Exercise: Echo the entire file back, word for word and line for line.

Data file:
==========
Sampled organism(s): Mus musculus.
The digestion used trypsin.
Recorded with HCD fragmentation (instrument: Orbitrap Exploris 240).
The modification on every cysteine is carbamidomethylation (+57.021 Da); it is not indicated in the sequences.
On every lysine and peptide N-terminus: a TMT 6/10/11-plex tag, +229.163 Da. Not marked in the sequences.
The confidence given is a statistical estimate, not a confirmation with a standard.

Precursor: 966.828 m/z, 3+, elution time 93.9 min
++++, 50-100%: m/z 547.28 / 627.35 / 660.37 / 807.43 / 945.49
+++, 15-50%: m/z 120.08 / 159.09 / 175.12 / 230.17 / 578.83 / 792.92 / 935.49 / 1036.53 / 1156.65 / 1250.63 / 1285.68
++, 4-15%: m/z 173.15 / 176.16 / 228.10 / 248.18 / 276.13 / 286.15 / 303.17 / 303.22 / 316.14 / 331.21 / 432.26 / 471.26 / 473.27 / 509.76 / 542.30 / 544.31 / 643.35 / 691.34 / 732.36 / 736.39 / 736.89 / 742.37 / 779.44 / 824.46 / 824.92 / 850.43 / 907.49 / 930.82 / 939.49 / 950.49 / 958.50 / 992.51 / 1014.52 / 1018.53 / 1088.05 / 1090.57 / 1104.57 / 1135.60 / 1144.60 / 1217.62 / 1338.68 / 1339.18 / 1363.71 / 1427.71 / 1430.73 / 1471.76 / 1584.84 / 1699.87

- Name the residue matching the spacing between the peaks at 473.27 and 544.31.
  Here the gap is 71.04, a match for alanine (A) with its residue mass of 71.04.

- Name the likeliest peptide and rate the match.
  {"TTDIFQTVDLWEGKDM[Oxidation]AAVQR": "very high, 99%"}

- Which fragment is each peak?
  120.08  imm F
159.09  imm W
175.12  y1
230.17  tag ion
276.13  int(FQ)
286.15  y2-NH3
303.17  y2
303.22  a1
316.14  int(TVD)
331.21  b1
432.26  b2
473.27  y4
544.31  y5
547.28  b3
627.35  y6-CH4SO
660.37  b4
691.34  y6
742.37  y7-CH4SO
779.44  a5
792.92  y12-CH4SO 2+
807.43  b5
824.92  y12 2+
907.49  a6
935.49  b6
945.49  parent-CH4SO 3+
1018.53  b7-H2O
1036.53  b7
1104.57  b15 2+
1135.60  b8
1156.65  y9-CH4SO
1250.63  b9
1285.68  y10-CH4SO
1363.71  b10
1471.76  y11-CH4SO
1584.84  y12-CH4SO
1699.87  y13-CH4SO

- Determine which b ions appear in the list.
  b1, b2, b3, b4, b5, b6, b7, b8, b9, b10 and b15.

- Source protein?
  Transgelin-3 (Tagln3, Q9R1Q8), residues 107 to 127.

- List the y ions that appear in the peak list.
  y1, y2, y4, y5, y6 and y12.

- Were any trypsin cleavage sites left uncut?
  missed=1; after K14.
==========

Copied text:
Sampled organism(s): Mus musculus.
The digestion used trypsin.
Recorded with HCD fragmentation (instrument: Orbitrap Exploris 240).
The modification on every cysteine is carbamidomethylation (+57.021 Da); it is not indicated in the sequences.
On every lysine and peptide N-terminus: a TMT 6/10/11-plex tag, +229.163 Da. Not marked in the sequences.
The confidence given is a statistical estimate, not a confirmation with a standard.

Precursor: 966.828 m/z, 3+, elution time 93.9 min
++++, 50-100%: m/z 547.28 / 627.35 / 660.37 / 807.43 / 945.49
+++, 15-50%: m/z 120.08 / 159.09 / 175.12 / 230.17 / 578.83 / 792.92 / 935.49 / 1036.53 / 1156.65 / 1250.63 / 1285.68
++, 4-15%: m/z 173.15 / 176.16 / 228.10 / 248.18 / 276.13 / 286.15 / 303.17 / 303.22 / 316.14 / 331.21 / 432.26 / 471.26 / 473.27 / 509.76 / 542.30 / 544.31 / 643.35 / 691.34 / 732.36 / 736.39 / 736.89 / 742.37 / 779.44 / 824.46 / 824.92 / 850.43 / 907.49 / 930.82 / 939.49 / 950.49 / 958.50 / 992.51 / 1014.52 / 1018.53 / 1088.05 / 1090.57 / 1104.57 / 1135.60 / 1144.60 / 1217.62 / 1338.68 / 1339.18 / 1363.71 / 1427.71 / 1430.73 / 1471.76 / 1584.84 / 1699.87

- Name the residue matching the spacing between the peaks at 473.27 and 544.31.
  Here the gap is 71.04, a match for alanine (A) with its residue mass of 71.04.

- Name the likeliest peptide and rate the match.
  {"TTDIFQTVDLWEGKDM[Oxidation]AAVQR": "very high, 99%"}

- Which fragment is each peak?
  120.08  imm F
159.09  imm W
175.12  y1
230.17  tag ion
276.13  int(FQ)
286.15  y2-NH3
303.17  y2
303.22  a1
316.14  int(TVD)
331.21  b1
432.26  b2
473.27  y4
544.31  y5
547.28  b3
627.35  y6-CH4SO
660.37  b4
691.34  y6
742.37  y7-CH4SO
779.44  a5
792.92  y12-CH4SO 2+
807.43  b5
824.92  y12 2+
907.49  a6
935.49  b6
945.49  parent-CH4SO 3+
1018.53  b7-H2O
1036.53  b7
1104.57  b15 2+
1135.60  b8
1156.65  y9-CH4SO
1250.63  b9
1285.68  y10-CH4SO
1363.71  b10
1471.76  y11-CH4SO
1584.84  y12-CH4SO
1699.87  y13-CH4SO

- Determine which b ions appear in the list.
  b1, b2, b3, b4, b5, b6, b7, b8, b9, b10 and b15.

- Source protein?
  Transgelin-3 (Tagln3, Q9R1Q8), residues 107 to 127.

- List the y ions that appear in the peak list.
  y1, y2, y4, y5, y6 and y12.

- Were any trypsin cleavage sites left uncut?
  missed=1; after K14.